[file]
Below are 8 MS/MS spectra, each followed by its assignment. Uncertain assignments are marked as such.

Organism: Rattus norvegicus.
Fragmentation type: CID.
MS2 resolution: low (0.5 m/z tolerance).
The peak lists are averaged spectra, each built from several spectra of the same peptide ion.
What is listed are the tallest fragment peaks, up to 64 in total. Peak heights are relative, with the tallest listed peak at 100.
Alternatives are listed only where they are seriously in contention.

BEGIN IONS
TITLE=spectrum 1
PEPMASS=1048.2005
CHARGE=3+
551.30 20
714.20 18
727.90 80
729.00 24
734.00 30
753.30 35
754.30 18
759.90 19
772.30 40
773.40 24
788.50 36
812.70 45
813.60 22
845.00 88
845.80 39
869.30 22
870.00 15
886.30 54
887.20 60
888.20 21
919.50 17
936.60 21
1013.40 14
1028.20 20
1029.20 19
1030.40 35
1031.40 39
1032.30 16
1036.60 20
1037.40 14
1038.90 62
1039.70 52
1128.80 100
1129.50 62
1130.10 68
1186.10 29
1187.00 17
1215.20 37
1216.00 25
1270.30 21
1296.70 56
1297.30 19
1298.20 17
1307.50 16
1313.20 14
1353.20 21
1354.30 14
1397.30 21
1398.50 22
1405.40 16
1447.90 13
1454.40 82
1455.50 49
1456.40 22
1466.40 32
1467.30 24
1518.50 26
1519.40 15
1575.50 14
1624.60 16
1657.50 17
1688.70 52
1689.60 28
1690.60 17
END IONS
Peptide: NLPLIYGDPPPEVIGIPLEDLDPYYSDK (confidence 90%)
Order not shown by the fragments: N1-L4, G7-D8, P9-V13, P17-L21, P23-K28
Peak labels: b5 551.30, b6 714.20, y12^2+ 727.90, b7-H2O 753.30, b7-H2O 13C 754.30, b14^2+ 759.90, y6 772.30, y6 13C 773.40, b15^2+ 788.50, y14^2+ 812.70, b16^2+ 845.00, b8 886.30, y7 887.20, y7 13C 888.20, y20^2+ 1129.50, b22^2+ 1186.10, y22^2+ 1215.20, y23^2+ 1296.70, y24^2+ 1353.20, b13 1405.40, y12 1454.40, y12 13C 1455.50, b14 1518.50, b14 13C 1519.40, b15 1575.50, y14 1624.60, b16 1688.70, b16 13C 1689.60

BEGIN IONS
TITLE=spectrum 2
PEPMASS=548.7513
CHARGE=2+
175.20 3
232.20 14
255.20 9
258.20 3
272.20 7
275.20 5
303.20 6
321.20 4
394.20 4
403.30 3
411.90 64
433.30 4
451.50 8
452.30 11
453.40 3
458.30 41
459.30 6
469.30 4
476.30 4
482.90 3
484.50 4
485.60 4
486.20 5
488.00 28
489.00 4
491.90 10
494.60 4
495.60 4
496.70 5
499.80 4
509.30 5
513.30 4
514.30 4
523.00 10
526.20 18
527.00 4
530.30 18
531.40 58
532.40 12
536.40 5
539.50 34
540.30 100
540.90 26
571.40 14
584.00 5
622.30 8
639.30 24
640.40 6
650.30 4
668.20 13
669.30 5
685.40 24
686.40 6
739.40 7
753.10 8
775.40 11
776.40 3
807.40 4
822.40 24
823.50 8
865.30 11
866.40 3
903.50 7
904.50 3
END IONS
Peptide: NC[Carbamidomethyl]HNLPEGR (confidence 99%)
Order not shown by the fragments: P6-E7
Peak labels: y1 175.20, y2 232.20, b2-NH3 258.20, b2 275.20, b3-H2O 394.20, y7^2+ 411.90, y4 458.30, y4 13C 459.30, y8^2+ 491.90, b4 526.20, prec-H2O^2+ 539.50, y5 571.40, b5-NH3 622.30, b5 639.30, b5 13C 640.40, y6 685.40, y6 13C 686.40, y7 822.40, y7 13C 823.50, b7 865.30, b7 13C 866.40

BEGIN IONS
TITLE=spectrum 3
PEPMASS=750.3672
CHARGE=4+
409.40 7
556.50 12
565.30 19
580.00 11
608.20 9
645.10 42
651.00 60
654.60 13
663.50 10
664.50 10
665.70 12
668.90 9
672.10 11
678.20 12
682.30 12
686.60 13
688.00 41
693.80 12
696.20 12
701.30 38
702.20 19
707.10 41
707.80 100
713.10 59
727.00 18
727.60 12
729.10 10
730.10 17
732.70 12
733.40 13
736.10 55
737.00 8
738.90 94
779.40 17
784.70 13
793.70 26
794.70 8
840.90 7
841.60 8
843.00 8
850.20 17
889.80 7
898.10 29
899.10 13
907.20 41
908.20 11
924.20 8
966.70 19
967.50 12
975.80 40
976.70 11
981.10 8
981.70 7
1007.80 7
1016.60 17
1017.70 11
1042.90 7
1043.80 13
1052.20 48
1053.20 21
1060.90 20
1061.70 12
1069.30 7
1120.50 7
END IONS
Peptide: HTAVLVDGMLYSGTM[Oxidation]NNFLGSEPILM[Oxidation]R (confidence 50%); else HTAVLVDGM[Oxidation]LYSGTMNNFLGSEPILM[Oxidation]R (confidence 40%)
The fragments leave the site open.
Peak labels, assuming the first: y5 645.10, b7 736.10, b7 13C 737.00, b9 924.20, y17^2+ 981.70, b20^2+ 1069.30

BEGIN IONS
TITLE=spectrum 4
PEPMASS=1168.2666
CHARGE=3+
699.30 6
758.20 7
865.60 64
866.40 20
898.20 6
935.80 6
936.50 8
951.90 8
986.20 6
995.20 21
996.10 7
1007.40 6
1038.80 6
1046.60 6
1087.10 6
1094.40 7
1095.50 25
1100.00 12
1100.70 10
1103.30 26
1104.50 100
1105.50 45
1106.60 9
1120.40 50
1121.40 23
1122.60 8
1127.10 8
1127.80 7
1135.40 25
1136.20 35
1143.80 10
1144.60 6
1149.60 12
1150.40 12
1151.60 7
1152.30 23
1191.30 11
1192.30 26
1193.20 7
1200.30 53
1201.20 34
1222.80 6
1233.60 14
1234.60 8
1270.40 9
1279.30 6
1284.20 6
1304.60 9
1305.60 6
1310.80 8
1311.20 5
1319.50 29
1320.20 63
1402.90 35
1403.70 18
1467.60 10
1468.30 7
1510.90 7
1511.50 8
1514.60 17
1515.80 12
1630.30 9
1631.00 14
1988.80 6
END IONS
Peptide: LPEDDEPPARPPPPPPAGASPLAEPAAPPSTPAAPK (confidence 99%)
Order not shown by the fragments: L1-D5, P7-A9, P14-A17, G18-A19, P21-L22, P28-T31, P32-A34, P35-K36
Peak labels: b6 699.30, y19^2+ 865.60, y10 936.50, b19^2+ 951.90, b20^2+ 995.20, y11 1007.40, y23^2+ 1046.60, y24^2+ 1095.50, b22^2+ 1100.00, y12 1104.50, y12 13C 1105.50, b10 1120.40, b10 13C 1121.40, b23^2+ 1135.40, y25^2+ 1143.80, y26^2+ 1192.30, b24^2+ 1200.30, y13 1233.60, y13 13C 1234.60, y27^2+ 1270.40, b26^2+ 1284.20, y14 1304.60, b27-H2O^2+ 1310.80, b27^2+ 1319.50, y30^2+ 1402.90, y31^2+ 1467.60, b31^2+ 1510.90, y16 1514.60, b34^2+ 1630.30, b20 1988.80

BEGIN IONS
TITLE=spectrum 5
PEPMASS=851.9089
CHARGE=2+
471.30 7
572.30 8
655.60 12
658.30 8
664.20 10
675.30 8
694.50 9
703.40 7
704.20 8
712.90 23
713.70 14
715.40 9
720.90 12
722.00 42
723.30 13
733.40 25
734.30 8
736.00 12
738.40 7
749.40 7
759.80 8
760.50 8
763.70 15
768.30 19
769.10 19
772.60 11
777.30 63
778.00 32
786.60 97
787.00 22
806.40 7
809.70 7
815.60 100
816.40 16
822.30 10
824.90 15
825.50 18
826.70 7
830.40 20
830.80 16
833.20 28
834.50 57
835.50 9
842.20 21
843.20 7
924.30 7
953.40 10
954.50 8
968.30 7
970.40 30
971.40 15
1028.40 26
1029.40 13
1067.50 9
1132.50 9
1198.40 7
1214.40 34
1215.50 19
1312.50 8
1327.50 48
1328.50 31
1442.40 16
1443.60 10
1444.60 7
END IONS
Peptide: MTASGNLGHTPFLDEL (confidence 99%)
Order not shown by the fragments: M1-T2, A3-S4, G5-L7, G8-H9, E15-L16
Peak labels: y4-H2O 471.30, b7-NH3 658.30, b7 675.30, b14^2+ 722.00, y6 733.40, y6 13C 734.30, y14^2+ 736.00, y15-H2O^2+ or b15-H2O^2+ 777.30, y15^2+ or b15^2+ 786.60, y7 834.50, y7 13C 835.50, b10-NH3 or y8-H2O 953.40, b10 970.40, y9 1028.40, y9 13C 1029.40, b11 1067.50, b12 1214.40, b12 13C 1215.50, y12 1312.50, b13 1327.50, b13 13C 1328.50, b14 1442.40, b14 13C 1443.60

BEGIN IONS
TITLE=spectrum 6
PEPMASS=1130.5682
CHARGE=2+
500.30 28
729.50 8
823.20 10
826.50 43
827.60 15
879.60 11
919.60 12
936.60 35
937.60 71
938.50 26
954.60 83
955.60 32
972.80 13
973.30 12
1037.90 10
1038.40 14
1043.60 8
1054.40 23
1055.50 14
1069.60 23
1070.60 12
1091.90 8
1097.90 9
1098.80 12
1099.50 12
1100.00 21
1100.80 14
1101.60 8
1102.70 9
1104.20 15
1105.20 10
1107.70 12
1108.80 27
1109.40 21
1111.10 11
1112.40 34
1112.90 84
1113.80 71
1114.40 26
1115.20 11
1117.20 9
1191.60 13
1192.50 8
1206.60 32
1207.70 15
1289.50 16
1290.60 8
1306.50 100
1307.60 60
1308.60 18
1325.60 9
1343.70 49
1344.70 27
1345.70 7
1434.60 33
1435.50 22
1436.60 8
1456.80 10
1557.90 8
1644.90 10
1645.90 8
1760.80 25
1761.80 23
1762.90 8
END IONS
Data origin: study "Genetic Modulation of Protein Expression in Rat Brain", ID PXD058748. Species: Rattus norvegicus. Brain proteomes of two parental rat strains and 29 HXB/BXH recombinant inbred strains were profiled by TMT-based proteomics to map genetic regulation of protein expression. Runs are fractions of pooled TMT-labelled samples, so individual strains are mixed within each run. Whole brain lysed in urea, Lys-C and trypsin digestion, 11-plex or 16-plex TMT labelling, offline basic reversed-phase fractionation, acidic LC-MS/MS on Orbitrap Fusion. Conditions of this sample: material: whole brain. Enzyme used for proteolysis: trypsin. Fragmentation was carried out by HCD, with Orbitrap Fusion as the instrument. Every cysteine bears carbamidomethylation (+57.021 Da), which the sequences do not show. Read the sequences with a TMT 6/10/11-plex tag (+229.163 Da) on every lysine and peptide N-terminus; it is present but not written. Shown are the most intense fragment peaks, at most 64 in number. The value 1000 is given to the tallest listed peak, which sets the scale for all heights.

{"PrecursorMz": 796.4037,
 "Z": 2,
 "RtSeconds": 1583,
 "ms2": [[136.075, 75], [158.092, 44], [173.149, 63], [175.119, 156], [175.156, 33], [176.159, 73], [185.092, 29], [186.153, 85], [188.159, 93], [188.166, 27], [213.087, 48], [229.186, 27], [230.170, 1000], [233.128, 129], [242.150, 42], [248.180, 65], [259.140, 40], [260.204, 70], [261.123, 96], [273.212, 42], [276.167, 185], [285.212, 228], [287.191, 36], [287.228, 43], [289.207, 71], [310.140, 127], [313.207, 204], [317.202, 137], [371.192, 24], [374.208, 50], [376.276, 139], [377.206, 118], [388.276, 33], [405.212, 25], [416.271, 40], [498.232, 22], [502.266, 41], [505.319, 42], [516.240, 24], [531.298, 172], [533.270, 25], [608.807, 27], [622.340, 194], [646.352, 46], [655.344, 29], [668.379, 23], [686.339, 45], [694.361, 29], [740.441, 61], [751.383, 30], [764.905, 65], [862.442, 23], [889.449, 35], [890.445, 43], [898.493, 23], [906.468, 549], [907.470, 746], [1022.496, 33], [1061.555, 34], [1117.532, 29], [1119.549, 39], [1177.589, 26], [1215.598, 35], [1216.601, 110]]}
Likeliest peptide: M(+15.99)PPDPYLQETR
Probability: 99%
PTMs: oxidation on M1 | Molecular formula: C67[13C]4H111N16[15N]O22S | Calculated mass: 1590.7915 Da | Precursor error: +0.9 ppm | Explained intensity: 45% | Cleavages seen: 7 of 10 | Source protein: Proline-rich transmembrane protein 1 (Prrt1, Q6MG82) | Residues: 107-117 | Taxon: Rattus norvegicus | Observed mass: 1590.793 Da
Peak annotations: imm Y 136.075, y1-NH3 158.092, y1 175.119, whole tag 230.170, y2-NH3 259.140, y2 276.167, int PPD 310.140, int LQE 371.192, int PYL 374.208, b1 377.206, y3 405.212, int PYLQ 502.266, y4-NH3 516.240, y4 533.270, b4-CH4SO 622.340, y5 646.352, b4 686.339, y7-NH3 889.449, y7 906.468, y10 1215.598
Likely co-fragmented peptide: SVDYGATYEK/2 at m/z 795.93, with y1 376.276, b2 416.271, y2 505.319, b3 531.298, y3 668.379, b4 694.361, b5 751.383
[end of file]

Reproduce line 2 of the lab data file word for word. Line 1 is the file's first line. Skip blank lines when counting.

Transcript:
Organism: Rattus norvegicus.